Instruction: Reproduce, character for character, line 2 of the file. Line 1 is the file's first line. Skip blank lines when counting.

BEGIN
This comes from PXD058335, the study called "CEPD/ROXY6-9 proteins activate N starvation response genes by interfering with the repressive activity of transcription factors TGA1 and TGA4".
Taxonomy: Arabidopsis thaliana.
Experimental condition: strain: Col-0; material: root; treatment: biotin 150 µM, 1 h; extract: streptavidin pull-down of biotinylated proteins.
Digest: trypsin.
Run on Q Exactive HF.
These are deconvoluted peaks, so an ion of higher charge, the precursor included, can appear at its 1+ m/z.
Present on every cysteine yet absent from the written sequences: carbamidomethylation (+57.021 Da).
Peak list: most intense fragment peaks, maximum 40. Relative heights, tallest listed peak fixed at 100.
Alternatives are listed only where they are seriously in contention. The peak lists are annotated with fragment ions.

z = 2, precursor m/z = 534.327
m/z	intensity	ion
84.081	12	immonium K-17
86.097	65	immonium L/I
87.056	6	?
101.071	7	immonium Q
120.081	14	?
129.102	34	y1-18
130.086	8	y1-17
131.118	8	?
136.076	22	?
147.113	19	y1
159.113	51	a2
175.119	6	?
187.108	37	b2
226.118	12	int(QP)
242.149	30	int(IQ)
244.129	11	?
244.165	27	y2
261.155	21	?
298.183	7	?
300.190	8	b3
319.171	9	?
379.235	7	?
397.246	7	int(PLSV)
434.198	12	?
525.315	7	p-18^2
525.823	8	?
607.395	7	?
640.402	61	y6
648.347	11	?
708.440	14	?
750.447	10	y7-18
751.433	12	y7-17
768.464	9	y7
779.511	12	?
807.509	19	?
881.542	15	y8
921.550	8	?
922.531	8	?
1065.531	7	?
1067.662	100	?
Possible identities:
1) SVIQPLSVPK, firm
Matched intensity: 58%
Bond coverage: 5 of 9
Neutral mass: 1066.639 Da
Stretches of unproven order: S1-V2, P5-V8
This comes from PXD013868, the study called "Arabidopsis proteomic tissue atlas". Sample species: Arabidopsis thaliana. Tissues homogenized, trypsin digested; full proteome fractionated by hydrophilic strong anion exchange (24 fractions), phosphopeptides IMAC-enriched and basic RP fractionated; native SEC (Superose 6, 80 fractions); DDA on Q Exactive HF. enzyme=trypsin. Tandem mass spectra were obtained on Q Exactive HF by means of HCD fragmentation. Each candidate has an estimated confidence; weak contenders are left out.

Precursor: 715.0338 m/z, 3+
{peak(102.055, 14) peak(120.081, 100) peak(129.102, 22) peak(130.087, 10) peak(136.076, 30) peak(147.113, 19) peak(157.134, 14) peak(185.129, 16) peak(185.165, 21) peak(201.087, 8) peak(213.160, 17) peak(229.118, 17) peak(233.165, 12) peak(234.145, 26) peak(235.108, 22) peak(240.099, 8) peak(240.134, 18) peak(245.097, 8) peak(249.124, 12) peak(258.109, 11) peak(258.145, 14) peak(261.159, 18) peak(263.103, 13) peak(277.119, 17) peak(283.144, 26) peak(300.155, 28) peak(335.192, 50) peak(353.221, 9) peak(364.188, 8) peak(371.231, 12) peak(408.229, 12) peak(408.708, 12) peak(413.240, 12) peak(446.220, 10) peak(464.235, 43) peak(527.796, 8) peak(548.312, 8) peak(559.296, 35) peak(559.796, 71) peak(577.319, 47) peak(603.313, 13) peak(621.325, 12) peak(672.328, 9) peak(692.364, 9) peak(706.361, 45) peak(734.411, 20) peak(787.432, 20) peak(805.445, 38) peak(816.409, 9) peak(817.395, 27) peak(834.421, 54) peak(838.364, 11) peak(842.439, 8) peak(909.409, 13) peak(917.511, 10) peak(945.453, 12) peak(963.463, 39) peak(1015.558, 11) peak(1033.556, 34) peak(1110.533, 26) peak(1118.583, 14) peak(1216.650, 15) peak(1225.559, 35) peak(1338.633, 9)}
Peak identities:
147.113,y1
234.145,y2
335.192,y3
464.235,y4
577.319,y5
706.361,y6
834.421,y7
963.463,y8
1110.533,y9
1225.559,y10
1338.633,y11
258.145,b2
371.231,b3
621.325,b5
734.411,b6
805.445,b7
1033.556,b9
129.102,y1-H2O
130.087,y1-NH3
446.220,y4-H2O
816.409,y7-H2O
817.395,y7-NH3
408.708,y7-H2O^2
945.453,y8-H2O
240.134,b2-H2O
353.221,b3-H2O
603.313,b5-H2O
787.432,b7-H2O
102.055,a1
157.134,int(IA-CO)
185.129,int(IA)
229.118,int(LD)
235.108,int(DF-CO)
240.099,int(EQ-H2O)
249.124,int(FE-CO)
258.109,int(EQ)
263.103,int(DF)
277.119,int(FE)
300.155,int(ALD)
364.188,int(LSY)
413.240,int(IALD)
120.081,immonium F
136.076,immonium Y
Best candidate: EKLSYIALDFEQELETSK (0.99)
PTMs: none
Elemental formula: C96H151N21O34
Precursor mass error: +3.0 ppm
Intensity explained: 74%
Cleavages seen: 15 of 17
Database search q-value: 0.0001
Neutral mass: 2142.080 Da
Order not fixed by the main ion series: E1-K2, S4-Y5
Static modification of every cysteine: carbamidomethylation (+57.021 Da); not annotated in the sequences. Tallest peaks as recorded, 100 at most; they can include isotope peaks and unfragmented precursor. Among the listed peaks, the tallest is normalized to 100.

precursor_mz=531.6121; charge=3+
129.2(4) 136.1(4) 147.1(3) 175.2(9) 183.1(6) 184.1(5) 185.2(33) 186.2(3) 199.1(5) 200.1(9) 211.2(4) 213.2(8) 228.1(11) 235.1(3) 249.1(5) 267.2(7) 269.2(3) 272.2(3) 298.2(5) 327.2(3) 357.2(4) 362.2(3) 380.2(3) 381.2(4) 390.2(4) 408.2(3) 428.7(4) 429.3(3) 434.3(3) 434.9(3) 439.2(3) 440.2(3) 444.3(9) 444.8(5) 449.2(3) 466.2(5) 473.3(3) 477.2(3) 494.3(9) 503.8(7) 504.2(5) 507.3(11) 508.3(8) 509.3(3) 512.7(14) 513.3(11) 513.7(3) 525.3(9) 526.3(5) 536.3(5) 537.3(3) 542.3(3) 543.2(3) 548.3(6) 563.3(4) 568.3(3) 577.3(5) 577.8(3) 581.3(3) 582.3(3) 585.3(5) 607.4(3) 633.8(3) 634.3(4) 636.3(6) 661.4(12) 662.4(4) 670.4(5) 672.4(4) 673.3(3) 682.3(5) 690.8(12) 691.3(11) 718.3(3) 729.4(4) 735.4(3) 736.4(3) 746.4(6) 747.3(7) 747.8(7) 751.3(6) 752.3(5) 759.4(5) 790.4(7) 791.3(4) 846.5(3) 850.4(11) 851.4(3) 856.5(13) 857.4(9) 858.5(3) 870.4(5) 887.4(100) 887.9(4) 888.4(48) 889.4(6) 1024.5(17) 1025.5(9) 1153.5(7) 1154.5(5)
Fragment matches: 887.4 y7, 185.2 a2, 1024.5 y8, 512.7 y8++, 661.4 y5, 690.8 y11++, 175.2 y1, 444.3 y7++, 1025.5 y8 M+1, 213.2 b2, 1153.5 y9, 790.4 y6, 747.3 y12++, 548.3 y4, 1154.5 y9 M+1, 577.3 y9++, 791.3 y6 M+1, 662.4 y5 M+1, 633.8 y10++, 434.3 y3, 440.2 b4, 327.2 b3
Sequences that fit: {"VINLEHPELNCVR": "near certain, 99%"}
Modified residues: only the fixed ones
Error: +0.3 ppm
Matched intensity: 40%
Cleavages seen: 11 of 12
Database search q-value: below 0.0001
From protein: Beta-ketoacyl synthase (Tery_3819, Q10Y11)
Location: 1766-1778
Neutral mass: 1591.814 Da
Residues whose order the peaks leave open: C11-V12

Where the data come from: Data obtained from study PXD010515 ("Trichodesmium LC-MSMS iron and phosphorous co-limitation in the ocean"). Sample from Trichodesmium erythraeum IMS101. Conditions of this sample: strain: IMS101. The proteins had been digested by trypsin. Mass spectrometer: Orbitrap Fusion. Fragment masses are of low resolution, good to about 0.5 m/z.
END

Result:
Taxonomy: Arabidopsis thaliana.